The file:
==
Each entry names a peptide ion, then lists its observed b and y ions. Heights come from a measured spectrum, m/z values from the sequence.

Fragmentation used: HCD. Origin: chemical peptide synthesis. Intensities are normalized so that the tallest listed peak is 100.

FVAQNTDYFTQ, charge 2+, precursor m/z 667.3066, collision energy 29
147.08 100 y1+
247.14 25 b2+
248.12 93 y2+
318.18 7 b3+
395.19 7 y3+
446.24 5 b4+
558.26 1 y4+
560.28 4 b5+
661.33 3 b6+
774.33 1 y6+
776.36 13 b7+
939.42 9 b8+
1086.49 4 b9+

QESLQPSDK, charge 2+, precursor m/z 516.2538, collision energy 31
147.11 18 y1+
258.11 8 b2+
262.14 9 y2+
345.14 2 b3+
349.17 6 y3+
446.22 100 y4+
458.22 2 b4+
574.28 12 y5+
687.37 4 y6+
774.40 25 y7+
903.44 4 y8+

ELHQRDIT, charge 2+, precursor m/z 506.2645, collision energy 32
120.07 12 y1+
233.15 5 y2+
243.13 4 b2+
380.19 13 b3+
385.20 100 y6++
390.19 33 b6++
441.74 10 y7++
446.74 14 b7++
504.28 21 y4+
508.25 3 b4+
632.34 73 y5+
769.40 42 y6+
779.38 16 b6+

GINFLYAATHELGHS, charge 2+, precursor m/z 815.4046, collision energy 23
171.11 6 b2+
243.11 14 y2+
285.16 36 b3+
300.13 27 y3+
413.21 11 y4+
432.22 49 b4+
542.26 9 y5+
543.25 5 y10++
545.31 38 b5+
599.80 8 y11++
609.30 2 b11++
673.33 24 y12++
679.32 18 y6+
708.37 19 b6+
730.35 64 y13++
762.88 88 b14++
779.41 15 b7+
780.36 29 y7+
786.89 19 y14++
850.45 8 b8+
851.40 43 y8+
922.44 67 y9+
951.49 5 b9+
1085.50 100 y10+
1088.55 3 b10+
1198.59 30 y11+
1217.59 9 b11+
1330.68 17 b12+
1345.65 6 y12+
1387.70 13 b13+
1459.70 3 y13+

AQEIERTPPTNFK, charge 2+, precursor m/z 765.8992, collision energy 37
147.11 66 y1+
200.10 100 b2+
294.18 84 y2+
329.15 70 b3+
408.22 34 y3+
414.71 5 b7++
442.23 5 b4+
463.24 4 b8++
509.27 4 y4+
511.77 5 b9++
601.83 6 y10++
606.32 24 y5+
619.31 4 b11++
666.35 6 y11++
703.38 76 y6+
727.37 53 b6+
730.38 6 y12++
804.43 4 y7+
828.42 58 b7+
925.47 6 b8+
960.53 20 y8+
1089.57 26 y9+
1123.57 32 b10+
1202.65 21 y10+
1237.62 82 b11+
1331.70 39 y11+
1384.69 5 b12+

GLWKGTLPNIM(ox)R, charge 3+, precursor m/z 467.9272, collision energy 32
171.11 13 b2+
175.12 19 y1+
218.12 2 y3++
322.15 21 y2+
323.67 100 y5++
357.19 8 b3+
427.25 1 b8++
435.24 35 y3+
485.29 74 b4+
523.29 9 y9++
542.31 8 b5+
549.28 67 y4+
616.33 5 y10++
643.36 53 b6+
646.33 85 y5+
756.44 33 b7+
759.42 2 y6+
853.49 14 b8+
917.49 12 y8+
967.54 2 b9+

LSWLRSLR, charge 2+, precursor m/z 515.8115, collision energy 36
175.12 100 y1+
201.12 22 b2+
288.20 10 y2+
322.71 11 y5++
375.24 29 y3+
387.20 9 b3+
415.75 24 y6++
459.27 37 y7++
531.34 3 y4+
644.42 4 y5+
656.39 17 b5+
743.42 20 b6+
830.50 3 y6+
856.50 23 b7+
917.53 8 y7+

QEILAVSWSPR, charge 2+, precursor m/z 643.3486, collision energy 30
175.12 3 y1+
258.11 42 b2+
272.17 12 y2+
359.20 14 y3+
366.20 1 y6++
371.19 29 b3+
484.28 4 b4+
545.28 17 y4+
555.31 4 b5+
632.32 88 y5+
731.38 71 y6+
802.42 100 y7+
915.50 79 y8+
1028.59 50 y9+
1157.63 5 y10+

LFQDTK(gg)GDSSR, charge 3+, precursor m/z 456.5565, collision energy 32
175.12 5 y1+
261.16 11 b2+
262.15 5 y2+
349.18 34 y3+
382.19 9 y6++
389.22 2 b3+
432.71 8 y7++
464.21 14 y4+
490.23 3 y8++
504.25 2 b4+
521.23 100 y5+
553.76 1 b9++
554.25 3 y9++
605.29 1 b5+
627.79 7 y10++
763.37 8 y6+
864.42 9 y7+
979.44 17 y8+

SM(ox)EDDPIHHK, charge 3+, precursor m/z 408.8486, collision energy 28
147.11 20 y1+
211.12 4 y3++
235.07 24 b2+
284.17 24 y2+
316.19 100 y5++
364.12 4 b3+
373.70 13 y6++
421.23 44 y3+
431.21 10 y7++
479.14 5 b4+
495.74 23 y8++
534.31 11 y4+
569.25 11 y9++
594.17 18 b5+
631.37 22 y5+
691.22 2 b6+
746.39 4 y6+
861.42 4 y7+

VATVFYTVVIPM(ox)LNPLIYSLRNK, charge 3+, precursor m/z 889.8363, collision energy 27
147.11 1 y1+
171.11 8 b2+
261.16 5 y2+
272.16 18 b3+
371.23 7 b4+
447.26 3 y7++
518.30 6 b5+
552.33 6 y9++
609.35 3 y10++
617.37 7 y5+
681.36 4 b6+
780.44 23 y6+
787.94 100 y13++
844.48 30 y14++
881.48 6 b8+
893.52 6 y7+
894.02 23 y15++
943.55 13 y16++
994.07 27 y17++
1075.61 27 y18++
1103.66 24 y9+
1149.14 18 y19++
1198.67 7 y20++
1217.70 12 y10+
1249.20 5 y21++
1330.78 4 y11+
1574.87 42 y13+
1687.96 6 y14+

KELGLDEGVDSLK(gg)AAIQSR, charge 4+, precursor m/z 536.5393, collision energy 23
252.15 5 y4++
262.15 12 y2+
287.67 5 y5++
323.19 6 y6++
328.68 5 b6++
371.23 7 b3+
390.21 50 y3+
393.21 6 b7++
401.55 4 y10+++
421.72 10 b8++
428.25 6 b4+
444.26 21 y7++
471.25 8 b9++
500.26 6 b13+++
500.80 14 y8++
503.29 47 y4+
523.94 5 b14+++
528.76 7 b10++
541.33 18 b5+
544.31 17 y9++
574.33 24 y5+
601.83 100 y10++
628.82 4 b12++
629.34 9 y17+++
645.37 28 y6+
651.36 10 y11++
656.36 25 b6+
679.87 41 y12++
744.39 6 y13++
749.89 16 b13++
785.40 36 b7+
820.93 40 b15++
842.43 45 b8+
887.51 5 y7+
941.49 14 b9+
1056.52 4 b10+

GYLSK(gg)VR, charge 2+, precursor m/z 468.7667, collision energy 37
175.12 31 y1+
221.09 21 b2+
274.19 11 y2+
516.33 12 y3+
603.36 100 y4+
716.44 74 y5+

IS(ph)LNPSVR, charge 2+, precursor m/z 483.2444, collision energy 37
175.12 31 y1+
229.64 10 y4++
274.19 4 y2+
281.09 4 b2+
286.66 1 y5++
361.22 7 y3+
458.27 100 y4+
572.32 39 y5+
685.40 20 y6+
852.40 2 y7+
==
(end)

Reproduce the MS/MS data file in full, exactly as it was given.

Each entry names a peptide ion, then lists its observed b and y ions. Heights come from a measured spectrum, m/z values from the sequence.

Fragmentation used: HCD. Origin: chemical peptide synthesis. Intensities are normalized so that the tallest listed peak is 100.

FVAQNTDYFTQ, charge 2+, precursor m/z 667.3066, collision energy 29
147.08 100 y1+
247.14 25 b2+
248.12 93 y2+
318.18 7 b3+
395.19 7 y3+
446.24 5 b4+
558.26 1 y4+
560.28 4 b5+
661.33 3 b6+
774.33 1 y6+
776.36 13 b7+
939.42 9 b8+
1086.49 4 b9+

QESLQPSDK, charge 2+, precursor m/z 516.2538, collision energy 31
147.11 18 y1+
258.11 8 b2+
262.14 9 y2+
345.14 2 b3+
349.17 6 y3+
446.22 100 y4+
458.22 2 b4+
574.28 12 y5+
687.37 4 y6+
774.40 25 y7+
903.44 4 y8+

ELHQRDIT, charge 2+, precursor m/z 506.2645, collision energy 32
120.07 12 y1+
233.15 5 y2+
243.13 4 b2+
380.19 13 b3+
385.20 100 y6++
390.19 33 b6++
441.74 10 y7++
446.74 14 b7++
504.28 21 y4+
508.25 3 b4+
632.34 73 y5+
769.40 42 y6+
779.38 16 b6+

GINFLYAATHELGHS, charge 2+, precursor m/z 815.4046, collision energy 23
171.11 6 b2+
243.11 14 y2+
285.16 36 b3+
300.13 27 y3+
413.21 11 y4+
432.22 49 b4+
542.26 9 y5+
543.25 5 y10++
545.31 38 b5+
599.80 8 y11++
609.30 2 b11++
673.33 24 y12++
679.32 18 y6+
708.37 19 b6+
730.35 64 y13++
762.88 88 b14++
779.41 15 b7+
780.36 29 y7+
786.89 19 y14++
850.45 8 b8+
851.40 43 y8+
922.44 67 y9+
951.49 5 b9+
1085.50 100 y10+
1088.55 3 b10+
1198.59 30 y11+
1217.59 9 b11+
1330.68 17 b12+
1345.65 6 y12+
1387.70 13 b13+
1459.70 3 y13+

AQEIERTPPTNFK, charge 2+, precursor m/z 765.8992, collision energy 37
147.11 66 y1+
200.10 100 b2+
294.18 84 y2+
329.15 70 b3+
408.22 34 y3+
414.71 5 b7++
442.23 5 b4+
463.24 4 b8++
509.27 4 y4+
511.77 5 b9++
601.83 6 y10++
606.32 24 y5+
619.31 4 b11++
666.35 6 y11++
703.38 76 y6+
727.37 53 b6+
730.38 6 y12++
804.43 4 y7+
828.42 58 b7+
925.47 6 b8+
960.53 20 y8+
1089.57 26 y9+
1123.57 32 b10+
1202.65 21 y10+
1237.62 82 b11+
1331.70 39 y11+
1384.69 5 b12+

GLWKGTLPNIM(ox)R, charge 3+, precursor m/z 467.9272, collision energy 32
171.11 13 b2+
175.12 19 y1+
218.12 2 y3++
322.15 21 y2+
323.67 100 y5++
357.19 8 b3+
427.25 1 b8++
435.24 35 y3+
485.29 74 b4+
523.29 9 y9++
542.31 8 b5+
549.28 67 y4+
616.33 5 y10++
643.36 53 b6+
646.33 85 y5+
756.44 33 b7+
759.42 2 y6+
853.49 14 b8+
917.49 12 y8+
967.54 2 b9+

LSWLRSLR, charge 2+, precursor m/z 515.8115, collision energy 36
175.12 100 y1+
201.12 22 b2+
288.20 10 y2+
322.71 11 y5++
375.24 29 y3+
387.20 9 b3+
415.75 24 y6++
459.27 37 y7++
531.34 3 y4+
644.42 4 y5+
656.39 17 b5+
743.42 20 b6+
830.50 3 y6+
856.50 23 b7+
917.53 8 y7+

QEILAVSWSPR, charge 2+, precursor m/z 643.3486, collision energy 30
175.12 3 y1+
258.11 42 b2+
272.17 12 y2+
359.20 14 y3+
366.20 1 y6++
371.19 29 b3+
484.28 4 b4+
545.28 17 y4+
555.31 4 b5+
632.32 88 y5+
731.38 71 y6+
802.42 100 y7+
915.50 79 y8+
1028.59 50 y9+
1157.63 5 y10+

LFQDTK(gg)GDSSR, charge 3+, precursor m/z 456.5565, collision energy 32
175.12 5 y1+
261.16 11 b2+
262.15 5 y2+
349.18 34 y3+
382.19 9 y6++
389.22 2 b3+
432.71 8 y7++
464.21 14 y4+
490.23 3 y8++
504.25 2 b4+
521.23 100 y5+
553.76 1 b9++
554.25 3 y9++
605.29 1 b5+
627.79 7 y10++
763.37 8 y6+
864.42 9 y7+
979.44 17 y8+

SM(ox)EDDPIHHK, charge 3+, precursor m/z 408.8486, collision energy 28
147.11 20 y1+
211.12 4 y3++
235.07 24 b2+
284.17 24 y2+
316.19 100 y5++
364.12 4 b3+
373.70 13 y6++
421.23 44 y3+
431.21 10 y7++
479.14 5 b4+
495.74 23 y8++
534.31 11 y4+
569.25 11 y9++
594.17 18 b5+
631.37 22 y5+
691.22 2 b6+
746.39 4 y6+
861.42 4 y7+

VATVFYTVVIPM(ox)LNPLIYSLRNK, charge 3+, precursor m/z 889.8363, collision energy 27
147.11 1 y1+
171.11 8 b2+
261.16 5 y2+
272.16 18 b3+
371.23 7 b4+
447.26 3 y7++
518.30 6 b5+
552.33 6 y9++
609.35 3 y10++
617.37 7 y5+
681.36 4 b6+
780.44 23 y6+
787.94 100 y13++
844.48 30 y14++
881.48 6 b8+
893.52 6 y7+
894.02 23 y15++
943.55 13 y16++
994.07 27 y17++
1075.61 27 y18++
1103.66 24 y9+
1149.14 18 y19++
1198.67 7 y20++
1217.70 12 y10+
1249.20 5 y21++
1330.78 4 y11+
1574.87 42 y13+
1687.96 6 y14+

KELGLDEGVDSLK(gg)AAIQSR, charge 4+, precursor m/z 536.5393, collision energy 23
252.15 5 y4++
262.15 12 y2+
287.67 5 y5++
323.19 6 y6++
328.68 5 b6++
371.23 7 b3+
390.21 50 y3+
393.21 6 b7++
401.55 4 y10+++
421.72 10 b8++
428.25 6 b4+
444.26 21 y7++
471.25 8 b9++
500.26 6 b13+++
500.80 14 y8++
503.29 47 y4+
523.94 5 b14+++
528.76 7 b10++
541.33 18 b5+
544.31 17 y9++
574.33 24 y5+
601.83 100 y10++
628.82 4 b12++
629.34 9 y17+++
645.37 28 y6+
651.36 10 y11++
656.36 25 b6+
679.87 41 y12++
744.39 6 y13++
749.89 16 b13++
785.40 36 b7+
820.93 40 b15++
842.43 45 b8+
887.51 5 y7+
941.49 14 b9+
1056.52 4 b10+

GYLSK(gg)VR, charge 2+, precursor m/z 468.7667, collision energy 37
175.12 31 y1+
221.09 21 b2+
274.19 11 y2+
516.33 12 y3+
603.36 100 y4+
716.44 74 y5+

IS(ph)LNPSVR, charge 2+, precursor m/z 483.2444, collision energy 37
175.12 31 y1+
229.64 10 y4++
274.19 4 y2+
281.09 4 b2+
286.66 1 y5++
361.22 7 y3+
458.27 100 y4+
572.32 39 y5+
685.40 20 y6+
852.40 2 y7+